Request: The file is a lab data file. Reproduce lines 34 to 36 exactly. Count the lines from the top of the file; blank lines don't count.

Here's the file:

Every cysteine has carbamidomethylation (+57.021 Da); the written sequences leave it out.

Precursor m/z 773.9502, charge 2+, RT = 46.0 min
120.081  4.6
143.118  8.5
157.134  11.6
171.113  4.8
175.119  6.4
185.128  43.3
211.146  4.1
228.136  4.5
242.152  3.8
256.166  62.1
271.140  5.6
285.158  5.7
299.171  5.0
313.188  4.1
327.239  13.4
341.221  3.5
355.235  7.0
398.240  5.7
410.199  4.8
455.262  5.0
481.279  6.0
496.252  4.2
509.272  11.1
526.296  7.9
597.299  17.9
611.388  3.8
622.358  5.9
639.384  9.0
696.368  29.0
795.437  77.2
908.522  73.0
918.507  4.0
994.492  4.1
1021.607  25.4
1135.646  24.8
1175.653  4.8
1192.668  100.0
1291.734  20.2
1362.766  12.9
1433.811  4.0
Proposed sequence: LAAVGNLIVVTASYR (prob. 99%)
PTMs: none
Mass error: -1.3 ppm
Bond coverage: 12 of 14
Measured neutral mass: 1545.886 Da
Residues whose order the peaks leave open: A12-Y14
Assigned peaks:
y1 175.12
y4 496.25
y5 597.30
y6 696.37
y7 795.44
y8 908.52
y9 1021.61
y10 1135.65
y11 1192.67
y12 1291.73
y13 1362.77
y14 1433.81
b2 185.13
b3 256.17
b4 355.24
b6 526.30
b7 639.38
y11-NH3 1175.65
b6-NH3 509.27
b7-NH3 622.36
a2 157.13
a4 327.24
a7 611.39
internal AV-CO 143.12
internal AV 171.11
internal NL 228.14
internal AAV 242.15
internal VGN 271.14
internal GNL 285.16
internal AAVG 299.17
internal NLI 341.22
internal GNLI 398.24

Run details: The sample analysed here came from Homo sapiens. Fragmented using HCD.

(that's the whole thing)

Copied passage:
918.507  4.0
994.492  4.1
1021.607  25.4